And the children… I’m not losing them, they’re not getting dirtier or changing into something scary/gross. They stay with me and we have a good time. I’m suffused with love for them. Knowing i’m dreaming changes it not a whit.

Estranged/dead family members still pop into my dreams, but they don’t ruin me. Nothing they do goes unanswered. (I’ve always just taken it – in real life and in dreams.)

**********

I know this piece is a bit off the beaten path, even for me, but the way i see things, this is a big deal. My dream life has always been a huge part of who i am, and i find this change significant. It makes me feel good about the work i’ve done, and emboldens me to continue.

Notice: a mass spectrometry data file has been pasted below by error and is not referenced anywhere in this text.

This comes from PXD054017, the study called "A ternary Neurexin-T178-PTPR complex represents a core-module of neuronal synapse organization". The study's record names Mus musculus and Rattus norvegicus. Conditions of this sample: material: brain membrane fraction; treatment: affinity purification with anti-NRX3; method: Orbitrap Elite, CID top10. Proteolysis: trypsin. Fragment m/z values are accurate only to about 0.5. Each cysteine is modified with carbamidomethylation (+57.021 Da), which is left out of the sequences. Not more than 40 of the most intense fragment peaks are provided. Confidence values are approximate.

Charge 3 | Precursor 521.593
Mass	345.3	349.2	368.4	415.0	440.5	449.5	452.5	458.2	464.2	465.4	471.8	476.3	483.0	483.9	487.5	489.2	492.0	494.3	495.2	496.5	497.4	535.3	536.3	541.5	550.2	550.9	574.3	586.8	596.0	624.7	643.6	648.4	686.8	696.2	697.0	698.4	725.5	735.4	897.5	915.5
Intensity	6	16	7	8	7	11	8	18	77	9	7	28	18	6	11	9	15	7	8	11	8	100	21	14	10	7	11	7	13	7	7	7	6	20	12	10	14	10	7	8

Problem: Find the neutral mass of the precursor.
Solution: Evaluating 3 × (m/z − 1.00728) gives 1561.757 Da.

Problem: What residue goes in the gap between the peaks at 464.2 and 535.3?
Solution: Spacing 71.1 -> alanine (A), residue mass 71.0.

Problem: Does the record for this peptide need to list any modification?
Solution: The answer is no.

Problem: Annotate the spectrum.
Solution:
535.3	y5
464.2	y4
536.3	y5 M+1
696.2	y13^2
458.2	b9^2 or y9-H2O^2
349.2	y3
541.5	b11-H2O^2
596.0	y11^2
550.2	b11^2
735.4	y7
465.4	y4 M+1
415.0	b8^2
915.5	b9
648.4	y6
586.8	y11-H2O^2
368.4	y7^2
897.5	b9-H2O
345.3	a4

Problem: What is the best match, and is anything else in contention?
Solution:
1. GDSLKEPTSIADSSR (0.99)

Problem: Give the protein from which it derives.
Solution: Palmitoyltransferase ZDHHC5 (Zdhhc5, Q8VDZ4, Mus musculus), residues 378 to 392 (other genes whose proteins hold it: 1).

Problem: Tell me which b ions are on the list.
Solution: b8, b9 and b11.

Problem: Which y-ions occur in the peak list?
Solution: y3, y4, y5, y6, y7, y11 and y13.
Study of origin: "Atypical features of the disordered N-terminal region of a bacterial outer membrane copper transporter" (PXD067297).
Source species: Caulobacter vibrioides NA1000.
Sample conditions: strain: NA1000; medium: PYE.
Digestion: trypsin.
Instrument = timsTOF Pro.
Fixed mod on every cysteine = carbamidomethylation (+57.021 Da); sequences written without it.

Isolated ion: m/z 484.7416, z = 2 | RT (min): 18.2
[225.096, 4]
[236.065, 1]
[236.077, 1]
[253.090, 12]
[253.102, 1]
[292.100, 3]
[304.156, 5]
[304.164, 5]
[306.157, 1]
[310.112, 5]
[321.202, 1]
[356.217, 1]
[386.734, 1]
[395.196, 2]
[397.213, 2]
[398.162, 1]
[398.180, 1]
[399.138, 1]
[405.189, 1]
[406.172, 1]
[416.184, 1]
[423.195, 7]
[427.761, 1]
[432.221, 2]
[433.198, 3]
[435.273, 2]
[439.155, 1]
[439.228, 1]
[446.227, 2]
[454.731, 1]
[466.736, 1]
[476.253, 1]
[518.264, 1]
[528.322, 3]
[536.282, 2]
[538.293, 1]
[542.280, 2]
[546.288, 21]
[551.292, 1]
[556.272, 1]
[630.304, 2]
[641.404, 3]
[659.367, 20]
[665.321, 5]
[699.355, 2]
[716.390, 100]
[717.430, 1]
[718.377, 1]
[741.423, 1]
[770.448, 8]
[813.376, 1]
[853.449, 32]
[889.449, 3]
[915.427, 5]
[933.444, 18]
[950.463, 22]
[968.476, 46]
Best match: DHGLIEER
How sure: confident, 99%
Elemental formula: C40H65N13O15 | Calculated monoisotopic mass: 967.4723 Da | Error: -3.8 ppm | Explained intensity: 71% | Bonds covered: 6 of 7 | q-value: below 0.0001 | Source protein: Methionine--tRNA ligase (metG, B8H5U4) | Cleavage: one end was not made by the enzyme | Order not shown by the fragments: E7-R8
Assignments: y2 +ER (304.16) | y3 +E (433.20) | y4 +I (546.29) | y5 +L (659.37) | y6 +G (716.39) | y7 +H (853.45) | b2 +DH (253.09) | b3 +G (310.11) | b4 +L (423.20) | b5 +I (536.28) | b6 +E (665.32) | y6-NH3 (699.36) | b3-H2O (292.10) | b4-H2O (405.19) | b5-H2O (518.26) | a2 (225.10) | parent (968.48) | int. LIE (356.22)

My dreams steadfastly refuse to forget what happened to me.
My dreams assure me that i’m not crazy for no reason.
My dreams keep telling me when there’s something terribly wrong, and t’isn’t me or my fault.

My precious, precious, marvelous, fantastical brain. I love it so.
Yes, it’s weird how i treat it like it’s my best friend and not quite me.
It’s weird and accurate.
Maybe one day i’ll be able to explain that, but for now, my brain art (dreams) is telling me i’m helping and all of me is feeling better.

Fanfreakingtastic.

They say that dreams are only real as long as they last. Couldn’t you say the same thing about life?
~ Waking Life (2001)

This freaky, overthinking weirdo wishes you the best of everything.
Hang in there.
Love and Peace,
~H~

*I was epileptic as a child; it’s now considered dormant.

**I’m not including the memories that came to me as dreams.

PICTURED: “Having a moment” in the movie, Waking Life.